KNOXVILLE, Tennessee — Zookeepers first noticed the signs about a year ago: Patches the Giraffe wasn't doing so well.
"They began to notice that she's been holding a foot up periodically and taking her weight off her foot," Lisa New, the president and CEO of Zoo Knoxville, said.
There's no cure for the advanced arthritis in the 31 year-old's legs.
The zoo has been giving her medication to help with the pain---but it's tough to take care of an animal as big as a giraffe.
"Its not like we can ask her to walk and turn a corner and see how she does," Veterinarian Dr. Andrew Cushing said, "She's not very practical like that."
In fact, Patches can be downright stubborn.
"Giraffes are generally suspicious," Cushing said. "And she is certainly up there."
Patches had been doing better recently with stronger meds and the warmer weather, but doesn't keep up with the younger animals anymore.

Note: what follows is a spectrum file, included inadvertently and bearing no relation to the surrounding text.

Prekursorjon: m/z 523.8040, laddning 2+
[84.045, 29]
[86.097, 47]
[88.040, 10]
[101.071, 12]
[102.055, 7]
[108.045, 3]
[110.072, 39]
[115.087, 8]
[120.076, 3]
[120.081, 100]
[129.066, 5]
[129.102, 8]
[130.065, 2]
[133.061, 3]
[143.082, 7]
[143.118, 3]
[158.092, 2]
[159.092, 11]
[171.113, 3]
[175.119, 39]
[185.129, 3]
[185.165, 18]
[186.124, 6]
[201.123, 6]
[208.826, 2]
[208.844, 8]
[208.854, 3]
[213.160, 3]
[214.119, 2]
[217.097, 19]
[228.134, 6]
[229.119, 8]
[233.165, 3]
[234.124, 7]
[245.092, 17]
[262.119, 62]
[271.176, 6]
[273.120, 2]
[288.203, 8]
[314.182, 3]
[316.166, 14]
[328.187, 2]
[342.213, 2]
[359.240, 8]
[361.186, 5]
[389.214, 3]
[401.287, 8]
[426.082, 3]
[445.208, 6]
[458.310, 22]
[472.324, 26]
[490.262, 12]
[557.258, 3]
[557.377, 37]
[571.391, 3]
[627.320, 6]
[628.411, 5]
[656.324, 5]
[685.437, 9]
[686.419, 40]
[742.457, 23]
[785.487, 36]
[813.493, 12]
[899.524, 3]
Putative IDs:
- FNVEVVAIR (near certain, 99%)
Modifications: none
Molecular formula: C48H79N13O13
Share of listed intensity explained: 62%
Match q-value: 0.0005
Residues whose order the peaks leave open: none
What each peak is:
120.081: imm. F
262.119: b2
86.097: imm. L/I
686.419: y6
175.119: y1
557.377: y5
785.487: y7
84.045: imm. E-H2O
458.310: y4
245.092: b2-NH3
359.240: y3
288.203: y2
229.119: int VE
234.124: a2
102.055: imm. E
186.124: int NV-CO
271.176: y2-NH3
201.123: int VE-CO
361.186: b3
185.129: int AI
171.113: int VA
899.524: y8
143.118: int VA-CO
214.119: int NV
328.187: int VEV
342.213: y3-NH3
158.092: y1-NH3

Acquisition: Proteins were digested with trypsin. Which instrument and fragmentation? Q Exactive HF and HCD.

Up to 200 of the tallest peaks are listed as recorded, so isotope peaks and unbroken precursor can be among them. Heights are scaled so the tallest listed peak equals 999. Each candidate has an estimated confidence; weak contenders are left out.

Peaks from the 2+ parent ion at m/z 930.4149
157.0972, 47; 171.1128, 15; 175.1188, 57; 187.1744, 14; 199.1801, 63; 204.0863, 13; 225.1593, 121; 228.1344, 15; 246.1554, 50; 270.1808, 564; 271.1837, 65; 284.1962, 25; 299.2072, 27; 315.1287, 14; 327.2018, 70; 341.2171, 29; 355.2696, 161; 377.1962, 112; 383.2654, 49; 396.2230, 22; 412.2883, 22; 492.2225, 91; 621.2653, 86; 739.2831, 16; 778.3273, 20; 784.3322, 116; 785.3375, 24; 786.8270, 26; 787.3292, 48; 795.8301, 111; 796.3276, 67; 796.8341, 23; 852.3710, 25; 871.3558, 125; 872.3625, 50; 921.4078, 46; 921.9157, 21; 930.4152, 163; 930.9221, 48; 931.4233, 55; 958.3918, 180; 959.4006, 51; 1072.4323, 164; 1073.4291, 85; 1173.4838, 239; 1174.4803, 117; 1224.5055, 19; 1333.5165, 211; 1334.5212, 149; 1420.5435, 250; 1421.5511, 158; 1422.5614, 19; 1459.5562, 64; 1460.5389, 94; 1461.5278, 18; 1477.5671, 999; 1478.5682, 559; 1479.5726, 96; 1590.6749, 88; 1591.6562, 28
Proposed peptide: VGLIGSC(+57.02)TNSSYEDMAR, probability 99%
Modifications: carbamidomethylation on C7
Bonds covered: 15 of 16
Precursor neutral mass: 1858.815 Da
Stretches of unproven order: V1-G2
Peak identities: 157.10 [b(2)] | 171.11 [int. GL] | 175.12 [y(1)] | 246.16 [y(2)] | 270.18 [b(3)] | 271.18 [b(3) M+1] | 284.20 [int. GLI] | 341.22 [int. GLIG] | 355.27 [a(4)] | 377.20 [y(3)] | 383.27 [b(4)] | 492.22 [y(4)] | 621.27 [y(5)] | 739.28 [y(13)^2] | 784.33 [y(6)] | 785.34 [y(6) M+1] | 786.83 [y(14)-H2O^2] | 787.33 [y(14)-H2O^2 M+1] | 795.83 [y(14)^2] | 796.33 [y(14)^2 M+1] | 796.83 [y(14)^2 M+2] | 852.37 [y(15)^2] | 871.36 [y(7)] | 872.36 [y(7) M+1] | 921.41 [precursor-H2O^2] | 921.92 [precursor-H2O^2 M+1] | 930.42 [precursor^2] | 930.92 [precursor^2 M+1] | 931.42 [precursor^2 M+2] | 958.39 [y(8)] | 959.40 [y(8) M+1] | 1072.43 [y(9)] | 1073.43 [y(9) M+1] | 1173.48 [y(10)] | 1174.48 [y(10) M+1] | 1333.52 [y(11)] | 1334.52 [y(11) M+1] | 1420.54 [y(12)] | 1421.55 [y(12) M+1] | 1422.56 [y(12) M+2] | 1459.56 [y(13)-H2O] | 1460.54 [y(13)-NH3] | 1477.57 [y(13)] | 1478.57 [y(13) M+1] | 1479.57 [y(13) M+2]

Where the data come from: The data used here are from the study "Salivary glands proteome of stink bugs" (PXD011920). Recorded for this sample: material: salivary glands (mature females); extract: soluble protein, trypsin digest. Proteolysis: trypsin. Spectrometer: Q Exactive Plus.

"There is a point in time where we would make a quality of life decision," New said.
Patches has spent her whole life in Knoxville. She was born at the zoo in 1987 to parents E.T. and Miss T.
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Since then, she's had eight offspring and amazed tens of thousands of visitors. Her youngest daughter Lucille was born in 2002 and still lives at the zoo.
"She is an iconic animal for Zoo Knoxville," New said.
Vets are keeping daily tabs on her to try to make sure she is as comfortable as possible as the end nears and the staff prepares to say goodbye to the oldest living giraffe in the United States.
"I think we want to do what's right for Patches," Cushing said.